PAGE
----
(where do I fit in)
EC: What does iPhoneography mean to you?
NC: It primarily means another opportunity to express my creative imagination, to bask in playful exploration with yet another medium. Granted, I am not engaged in anything but photography, but it is realized quite differently than the other photography I do.
EC: Do you have any formal training regarding traditional photography?
NC: Not really. I had a brief workshop when I was first starting in High School, informal mentoring by a photojournalist friend when I was young, and a class/workshop here and there when I was an undergraduate and graduate student. I’ve attended training about lighting with flash units (specifically the Nikon system), I’ve attended lectures by photojournalists, I’ve read plenty of academic work on the subject, and I have some art training. I’m taking an online workshop now on PJ work, but primarily mine has been a self-taught journey over the years.
(The Lie and how we Told it)
EC: What about your hometown is so special that it makes you what to capture it through your iPhone?
NC: Hmmm, assuming that “hometown” means where I currently reside… I think there is a quiet and laid back feel here in the afternoons and weekends which is very intriguing to me. You see, this place straddles a tenuous line between small town and larger regional town/city. Consequently, it feels as if one lives in both, and in different spaces — and at different times — one can step from one into the other. I haven’t figured out yet how best to capture that in-betweeness, or those transitions, but I have my eye on it for both iPhoneography as well as regular straight photography projects.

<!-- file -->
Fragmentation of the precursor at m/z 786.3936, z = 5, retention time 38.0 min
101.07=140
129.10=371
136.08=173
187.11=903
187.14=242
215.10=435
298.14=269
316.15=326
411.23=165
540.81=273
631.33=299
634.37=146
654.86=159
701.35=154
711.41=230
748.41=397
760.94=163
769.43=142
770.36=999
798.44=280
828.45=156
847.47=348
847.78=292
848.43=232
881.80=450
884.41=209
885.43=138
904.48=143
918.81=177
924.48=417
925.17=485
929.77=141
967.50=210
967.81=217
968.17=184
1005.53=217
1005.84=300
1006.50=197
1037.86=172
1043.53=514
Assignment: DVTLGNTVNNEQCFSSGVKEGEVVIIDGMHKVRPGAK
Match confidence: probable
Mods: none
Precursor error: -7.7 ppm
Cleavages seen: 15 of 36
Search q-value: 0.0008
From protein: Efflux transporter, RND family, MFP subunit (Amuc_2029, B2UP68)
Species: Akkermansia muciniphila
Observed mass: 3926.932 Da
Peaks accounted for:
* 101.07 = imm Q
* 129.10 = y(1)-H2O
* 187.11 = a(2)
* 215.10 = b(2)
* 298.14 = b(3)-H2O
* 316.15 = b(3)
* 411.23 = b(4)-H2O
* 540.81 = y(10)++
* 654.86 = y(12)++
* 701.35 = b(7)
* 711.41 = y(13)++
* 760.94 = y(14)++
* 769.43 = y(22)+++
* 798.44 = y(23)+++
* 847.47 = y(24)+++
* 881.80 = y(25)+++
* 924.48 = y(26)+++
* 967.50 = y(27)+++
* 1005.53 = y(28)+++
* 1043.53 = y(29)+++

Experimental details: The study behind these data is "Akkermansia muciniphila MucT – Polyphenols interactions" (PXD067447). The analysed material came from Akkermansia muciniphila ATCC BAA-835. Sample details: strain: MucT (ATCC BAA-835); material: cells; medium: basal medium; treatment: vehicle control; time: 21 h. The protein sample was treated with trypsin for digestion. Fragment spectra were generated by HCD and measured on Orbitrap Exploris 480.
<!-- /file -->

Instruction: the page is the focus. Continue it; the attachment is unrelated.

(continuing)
We also see a lot of rain during Fall/Winter, and it proves a challenge to capture such a rainy feel to the place. I want to capture the lush greens, the trees, the rain, the mist and fog — and it is much easier to venture out when all you have to carry is your iPhone!
EC: Who or what are your artistic influences?
NC: Everything is an inspiration… in the sense that I get ideas and artistic motivation out of almost all work I see. Primarily a bunch of folks working early in the documentary tradition and in particular in black and white: Walker Evans, Elliot Erwitt, Diane Arbus, Harry Callahan, Lee Friedlander, Emmett Gowin, Paul Strand, Minor White, Garry Winogrand, Lewis Hine, Dorothea Lange, Helen Levitt, Alfred Stieglitz, Eugene Smith… and many more. But I tend to be irreverent toward all such figures. I don’t worship anybody. I am vastly inspired and influenced by the wonderful iPhoneography and iPhoneographers I encounter everyday.